Chemical Synthesis Services
Starting with protected amino acid building blocks and the appropriate resin CSS decides on a synthetic strategy to reach the target sequence.
Peptides can be made linearly from a polymeric support (shown below) starting from commercially available, protected amino acid building blocks or segments of the peptide can be made then coupled together until the target sequence is obtained (shown below).
Peptide segment ligation
Whatever the synthetic strategy each synthesis must start with the appropriate resin. This will depend on the C-terminus of your peptide whether it be acid, amide, hydrazide or some other functionality. Each amino acid must be protected at the N-terminus and any side-chain functionalities must also be protected to avoid unambiguous couplings. CSS uses commercially available Fmoc or Nsc protected amino acids. These groups are cleaved in mild base and use orthogonal acid labile side-chain protection which are removed on completion of the synthesis when the peptide is cleaved from the resin.
Before an amino acid can be coupled to the free amino of another amino acid its carboxyl terminus must first be activated with a coupling reagent. CSS has developed its very own coupling reagent for this purpose. The reagent has proven to be superior to other popular methods for activation with our technologies facilitating the synthesis of longer chain peptides and proteins, and indeed those peptides with difficult sequences to make.
During synthesis we monitor each coupling to ensure that the synthesis is proceeding as efficiently as possible and, if not, steps are taken to improve this by performing different coupling techniques or to restart the synthesis if it appears poor. This not only ensures that we keep the cost of peptides low but it also allows us to inform the customer of any changes to delivery time early on in the contract.
The first step in the synthesis is to attach the first protected amino acid at the C-terminus to the appropriate resin. This is then placed on the synthesiser where it is deprotected so that it can be coupled to the next amino acid in the sequence.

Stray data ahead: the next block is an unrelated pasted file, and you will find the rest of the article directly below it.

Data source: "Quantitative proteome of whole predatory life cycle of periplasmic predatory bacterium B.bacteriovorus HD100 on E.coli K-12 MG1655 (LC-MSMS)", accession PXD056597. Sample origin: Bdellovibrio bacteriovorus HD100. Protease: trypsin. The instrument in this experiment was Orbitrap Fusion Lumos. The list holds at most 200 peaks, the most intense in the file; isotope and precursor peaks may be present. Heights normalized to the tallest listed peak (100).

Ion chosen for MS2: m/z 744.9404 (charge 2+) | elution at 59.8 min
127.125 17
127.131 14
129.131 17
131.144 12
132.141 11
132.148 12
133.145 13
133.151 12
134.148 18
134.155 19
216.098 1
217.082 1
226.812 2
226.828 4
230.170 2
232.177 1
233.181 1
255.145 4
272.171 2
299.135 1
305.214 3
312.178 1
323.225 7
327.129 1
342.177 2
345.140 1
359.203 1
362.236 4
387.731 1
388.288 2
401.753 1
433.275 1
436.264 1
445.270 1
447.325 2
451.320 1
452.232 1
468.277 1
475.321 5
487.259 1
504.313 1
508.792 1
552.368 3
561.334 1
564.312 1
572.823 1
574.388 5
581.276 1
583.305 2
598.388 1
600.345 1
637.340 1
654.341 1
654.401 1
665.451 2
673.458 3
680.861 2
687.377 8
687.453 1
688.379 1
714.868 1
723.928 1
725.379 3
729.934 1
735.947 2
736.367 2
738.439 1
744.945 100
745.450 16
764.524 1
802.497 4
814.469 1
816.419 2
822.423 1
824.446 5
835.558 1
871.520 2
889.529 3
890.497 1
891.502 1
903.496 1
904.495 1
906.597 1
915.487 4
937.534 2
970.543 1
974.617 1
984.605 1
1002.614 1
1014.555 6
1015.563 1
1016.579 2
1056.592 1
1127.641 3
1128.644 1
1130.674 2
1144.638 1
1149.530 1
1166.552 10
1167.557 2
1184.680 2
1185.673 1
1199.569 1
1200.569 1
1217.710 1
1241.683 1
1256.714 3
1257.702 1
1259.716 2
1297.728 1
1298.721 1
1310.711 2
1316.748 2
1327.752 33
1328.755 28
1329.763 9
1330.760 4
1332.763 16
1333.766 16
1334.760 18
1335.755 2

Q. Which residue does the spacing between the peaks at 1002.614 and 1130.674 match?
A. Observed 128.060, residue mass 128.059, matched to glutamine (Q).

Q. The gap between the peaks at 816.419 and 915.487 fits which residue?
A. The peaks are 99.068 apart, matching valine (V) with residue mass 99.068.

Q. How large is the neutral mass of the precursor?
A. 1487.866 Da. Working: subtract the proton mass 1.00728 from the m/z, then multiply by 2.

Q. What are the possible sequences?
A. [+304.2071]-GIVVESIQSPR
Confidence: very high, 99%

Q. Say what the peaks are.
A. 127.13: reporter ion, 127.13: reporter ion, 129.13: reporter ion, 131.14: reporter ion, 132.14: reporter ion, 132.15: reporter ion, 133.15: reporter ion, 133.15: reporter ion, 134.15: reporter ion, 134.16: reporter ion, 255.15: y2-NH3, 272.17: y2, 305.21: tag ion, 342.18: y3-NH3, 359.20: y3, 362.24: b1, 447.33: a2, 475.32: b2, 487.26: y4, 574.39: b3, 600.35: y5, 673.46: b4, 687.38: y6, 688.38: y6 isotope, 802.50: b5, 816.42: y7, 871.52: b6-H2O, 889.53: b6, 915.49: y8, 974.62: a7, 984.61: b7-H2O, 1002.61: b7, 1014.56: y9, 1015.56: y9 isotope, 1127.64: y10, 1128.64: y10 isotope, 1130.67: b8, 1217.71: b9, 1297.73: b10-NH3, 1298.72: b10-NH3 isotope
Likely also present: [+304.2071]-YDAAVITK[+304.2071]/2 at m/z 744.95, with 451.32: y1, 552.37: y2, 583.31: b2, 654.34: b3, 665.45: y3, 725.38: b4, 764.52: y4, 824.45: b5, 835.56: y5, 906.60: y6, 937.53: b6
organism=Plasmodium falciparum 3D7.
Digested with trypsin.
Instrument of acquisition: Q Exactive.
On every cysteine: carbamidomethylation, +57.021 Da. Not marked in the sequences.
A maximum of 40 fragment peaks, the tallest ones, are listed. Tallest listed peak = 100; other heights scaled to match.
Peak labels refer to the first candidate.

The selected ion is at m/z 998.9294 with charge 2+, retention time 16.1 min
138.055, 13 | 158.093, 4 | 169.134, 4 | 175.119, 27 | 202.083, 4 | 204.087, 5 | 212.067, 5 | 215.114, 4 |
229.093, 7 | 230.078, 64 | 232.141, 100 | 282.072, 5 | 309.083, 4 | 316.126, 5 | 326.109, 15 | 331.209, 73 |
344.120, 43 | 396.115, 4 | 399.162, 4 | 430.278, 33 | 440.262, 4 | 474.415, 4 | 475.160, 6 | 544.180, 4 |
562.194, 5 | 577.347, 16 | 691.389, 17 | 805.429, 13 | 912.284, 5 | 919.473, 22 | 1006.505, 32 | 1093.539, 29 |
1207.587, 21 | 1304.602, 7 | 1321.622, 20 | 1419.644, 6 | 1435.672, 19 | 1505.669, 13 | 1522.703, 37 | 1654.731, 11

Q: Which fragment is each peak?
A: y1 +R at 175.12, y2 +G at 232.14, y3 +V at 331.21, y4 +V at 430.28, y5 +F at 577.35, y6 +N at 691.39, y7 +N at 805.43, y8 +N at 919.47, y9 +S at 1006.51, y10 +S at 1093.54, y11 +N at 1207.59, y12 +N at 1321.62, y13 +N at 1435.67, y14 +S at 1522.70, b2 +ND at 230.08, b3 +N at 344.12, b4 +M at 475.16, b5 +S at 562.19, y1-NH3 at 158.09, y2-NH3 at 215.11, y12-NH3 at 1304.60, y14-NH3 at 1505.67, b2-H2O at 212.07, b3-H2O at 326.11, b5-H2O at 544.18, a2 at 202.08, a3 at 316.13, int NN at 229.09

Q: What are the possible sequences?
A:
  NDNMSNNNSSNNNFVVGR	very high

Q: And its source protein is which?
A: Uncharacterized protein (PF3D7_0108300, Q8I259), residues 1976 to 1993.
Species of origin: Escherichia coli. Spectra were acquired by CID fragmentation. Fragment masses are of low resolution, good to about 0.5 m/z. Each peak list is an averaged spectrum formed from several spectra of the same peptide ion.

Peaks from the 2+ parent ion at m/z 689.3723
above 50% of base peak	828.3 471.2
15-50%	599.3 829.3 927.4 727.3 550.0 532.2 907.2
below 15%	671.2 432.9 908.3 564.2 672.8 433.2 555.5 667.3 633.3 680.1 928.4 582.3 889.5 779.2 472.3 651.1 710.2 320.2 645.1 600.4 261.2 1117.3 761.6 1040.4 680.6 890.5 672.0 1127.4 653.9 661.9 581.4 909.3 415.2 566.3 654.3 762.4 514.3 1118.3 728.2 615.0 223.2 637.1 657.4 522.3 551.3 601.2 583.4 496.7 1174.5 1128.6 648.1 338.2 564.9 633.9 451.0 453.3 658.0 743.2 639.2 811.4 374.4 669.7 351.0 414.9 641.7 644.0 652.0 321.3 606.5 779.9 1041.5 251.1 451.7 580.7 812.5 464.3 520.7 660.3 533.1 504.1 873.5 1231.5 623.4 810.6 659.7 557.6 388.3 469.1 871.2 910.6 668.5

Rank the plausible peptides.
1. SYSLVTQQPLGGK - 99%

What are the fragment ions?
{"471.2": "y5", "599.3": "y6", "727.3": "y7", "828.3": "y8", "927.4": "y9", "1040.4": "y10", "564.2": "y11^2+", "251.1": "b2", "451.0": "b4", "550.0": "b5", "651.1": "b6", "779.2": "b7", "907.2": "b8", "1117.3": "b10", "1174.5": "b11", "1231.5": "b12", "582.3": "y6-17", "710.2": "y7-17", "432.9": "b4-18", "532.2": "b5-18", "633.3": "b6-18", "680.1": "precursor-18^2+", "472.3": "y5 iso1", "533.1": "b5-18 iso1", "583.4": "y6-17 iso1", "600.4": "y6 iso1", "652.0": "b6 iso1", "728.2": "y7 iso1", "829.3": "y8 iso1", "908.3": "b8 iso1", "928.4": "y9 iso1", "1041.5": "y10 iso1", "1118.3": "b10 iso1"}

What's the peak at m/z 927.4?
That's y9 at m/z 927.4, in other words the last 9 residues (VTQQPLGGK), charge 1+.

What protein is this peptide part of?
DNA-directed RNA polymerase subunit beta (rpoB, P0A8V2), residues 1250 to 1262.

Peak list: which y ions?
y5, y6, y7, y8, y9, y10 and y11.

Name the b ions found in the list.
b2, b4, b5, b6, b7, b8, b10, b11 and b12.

The deprotection solution is passed through a UV monitor which is specific for the protecting group used. The monitor is connected to a chart recorder which gives a peak according to the amount of protecting group present. By comparing the area under this initial deprotection peak with each subsequent deprotection in the synthesis we can calculate the percentage coupling for each amino acid and obtain a deprotection profile.
Once a peptide synthesis is complete the most difficult process in obtaining the target sequence must be addressed - its purification. HPLC, gel filtration, dialysis are very reputable methods for purifying proteins. However, the impurities from a peptide synthesis can be so similar in molecular weight and structure to the target sequence that it can be difficult, sometimes even impossible, to pull out the correct material. CSS has overcome this problem by developing a tag which, once bound to the N-terminus of the completed sequence on the resin, can either act as a hydrophobic chromatographic probe or can be bound to an insoluble support to aid purification after cleavage of the peptide from the resin.
Below is an example of a peptide cleaved with and without the purification tag.
Trace A is guinea pig eotaxin with the purification tag attached, the difference in retention time between the tag peptide and its impurities is 3-4min. Trace B is guinea pig eotaxin without the tag; the target peptide elutes exactly with the impurities thus HPLC purification is virtually impossible. Gel filtration is also difficult due to the nature of the impurities. The tag aided purification of this peptide dramatically i.e single step.